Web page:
Retired but Not Forgotten

Chromatic Chameleon's picture

We create characters to send them on mighty and terrifying adventures. Whether designing for action adventure or deep knowledge, we strive to use the rules to make these characters the best they can be. In earlier posts we have discussed ongoing character development, and even the possibility of character death and its impact on the setting. So what about the tradition of retiring characters?

The first distinction to be made is between player retirement and character retirement. Player retirement is when the player leaves the game group, and is thus a metagame issue, whereas character retirement is when a character leaves the campaign for reasons other than death.

Like most metagame issues, questions of player retirement are best resolved through discussions between the player and the GM. The first thing to determine is the length of time the player would be away from the game. If there is a possibility the player could return, the character is often removed from the party on a temporary basis until the player gets back. Any number of fictional reasons for this absence can easily be created. On the other hand if the player isn’t coming back, a common response is to turn the PC into an NPC. This allows the character to carry on a secondary role in the game, without requiring any major retcon.

The question of character development and retirement is a more interesting one. For the most part, the decision to retire a PC is made when the character reaches the higher levels, but I also want to contemplate the idea of retirement at earlier stages. There are several reasons this may happen. Early in the “Beginners Stage” for instance, it may turn out that the character simply isn't well-suited for this particular campaign. Alternately, the character may have conflicts with fellow adventurers who force them out of the party. It's even possible that the character develops strong connections to a location or NPC and decides to put down roots, settling down and turning away from the nomadic adventurer’s life.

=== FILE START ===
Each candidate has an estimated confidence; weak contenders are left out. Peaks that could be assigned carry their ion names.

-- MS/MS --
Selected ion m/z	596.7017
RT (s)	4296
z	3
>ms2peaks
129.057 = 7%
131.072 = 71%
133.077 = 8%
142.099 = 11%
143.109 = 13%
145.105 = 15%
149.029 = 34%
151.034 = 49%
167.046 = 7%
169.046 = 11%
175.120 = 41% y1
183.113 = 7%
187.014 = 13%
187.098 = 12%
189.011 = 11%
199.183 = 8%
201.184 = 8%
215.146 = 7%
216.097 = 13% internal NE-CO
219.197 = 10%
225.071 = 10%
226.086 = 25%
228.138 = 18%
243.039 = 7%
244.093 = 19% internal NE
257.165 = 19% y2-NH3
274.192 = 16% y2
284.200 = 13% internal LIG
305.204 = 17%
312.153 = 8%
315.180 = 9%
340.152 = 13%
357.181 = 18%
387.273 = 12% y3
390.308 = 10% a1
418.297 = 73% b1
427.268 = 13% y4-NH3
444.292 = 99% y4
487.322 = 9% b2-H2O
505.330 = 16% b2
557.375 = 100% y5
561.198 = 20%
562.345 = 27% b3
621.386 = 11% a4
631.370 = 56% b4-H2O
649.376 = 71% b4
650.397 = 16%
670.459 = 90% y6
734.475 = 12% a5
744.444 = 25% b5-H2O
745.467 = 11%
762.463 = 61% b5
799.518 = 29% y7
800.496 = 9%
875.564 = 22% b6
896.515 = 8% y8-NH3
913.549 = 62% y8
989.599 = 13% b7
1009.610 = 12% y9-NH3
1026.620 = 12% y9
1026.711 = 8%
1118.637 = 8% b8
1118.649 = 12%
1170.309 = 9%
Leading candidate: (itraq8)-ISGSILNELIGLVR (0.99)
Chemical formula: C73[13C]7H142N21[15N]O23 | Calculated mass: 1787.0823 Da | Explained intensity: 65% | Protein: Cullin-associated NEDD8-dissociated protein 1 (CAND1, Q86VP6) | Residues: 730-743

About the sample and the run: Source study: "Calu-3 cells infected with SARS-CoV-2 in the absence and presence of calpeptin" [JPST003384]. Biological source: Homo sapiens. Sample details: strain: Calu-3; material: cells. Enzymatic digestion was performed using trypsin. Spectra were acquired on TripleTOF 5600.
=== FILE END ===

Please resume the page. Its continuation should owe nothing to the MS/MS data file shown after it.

This last case presents a great opportunity to create a NPC who is linked to both the setting and the group. The retired PC (now an NPC) might become the captain of the guard who turns a blind eye to the PCs' questionable activities. Or they might hold a grudge and become a new enemy of the party, plotting their deaths. Alternately, the newly-turned-NPC might just melt into the background of the world, living a normal life until one day they turn up again and provide a safe house for the party. The important point to remember is that the retired PC does not have to disappear completely from the world, and characters who retire in the Beginners Stage can make excellent connections to the setting.

The midlevel stage probably experiences the least character retirement. This is the “peak adventuring stage” for the characters, and typically provides the most fun for the players. Thus, at this stage, character “retirement” most often comes due to the death of the character, or it is made imperative when a player leaves the group. A less uncommon situation arises when there's a single survivor of a near TPK; the GM can go either way on this one. If the player agrees it's certainly possible to call the campaign done and roll up a whole new party, but considering other options can lend more depth to your entire campaign. Think about it: By this stage the character is probably working on some goals of their own, and by using these goals creatively you should be able to put another group in place around them or nearby, taking those PC goals and turning them into NPC goals.

Some examples: If the character was planning to recover the missing starship? Okay, off they go, a new NPC ship captain! If they planned to become the power behind the throne, they may continue to do so as an NPC, and they might even hire the PCs to aid them. Maybe they always wanted to summon an evil god? Well, retiring the character allows them to try it, without throwing the whole party's plans into the dumpster. The main point is that midlevel retired PCs should be given the opportunity to explore those goals which were set in place by the player―the only difference being that now they're pursuing those goals as NPCs.

As we move into the later stages of a campaign and high adventure gives way to the daily chores of being a hero, some players may tire of the game or their characters. If this happens the characters are retired at the top of their game, pursuing their dreams. They become the veteran dragonslayers downing free ale in exchange for war stories; the space mercenaries commanding Thawar’s Tigers; the movers and shakers that players may run into in a new campaign.

Retirement can occur for many reasons, that much is clear. Somewhat less accepted is the idea that it can occur at any stage in the campaign. The key is to let go of your character when you feel it no longer responds to the campaign in a striking or engaging way. Once retired, PCs of various levels can make excellent NPCs. Often these NPCs will become party allies or patrons of future parties, but they might also make great antagonists for the next adventure party. Stay consistent with their stated goals, and their next step will make itself clear.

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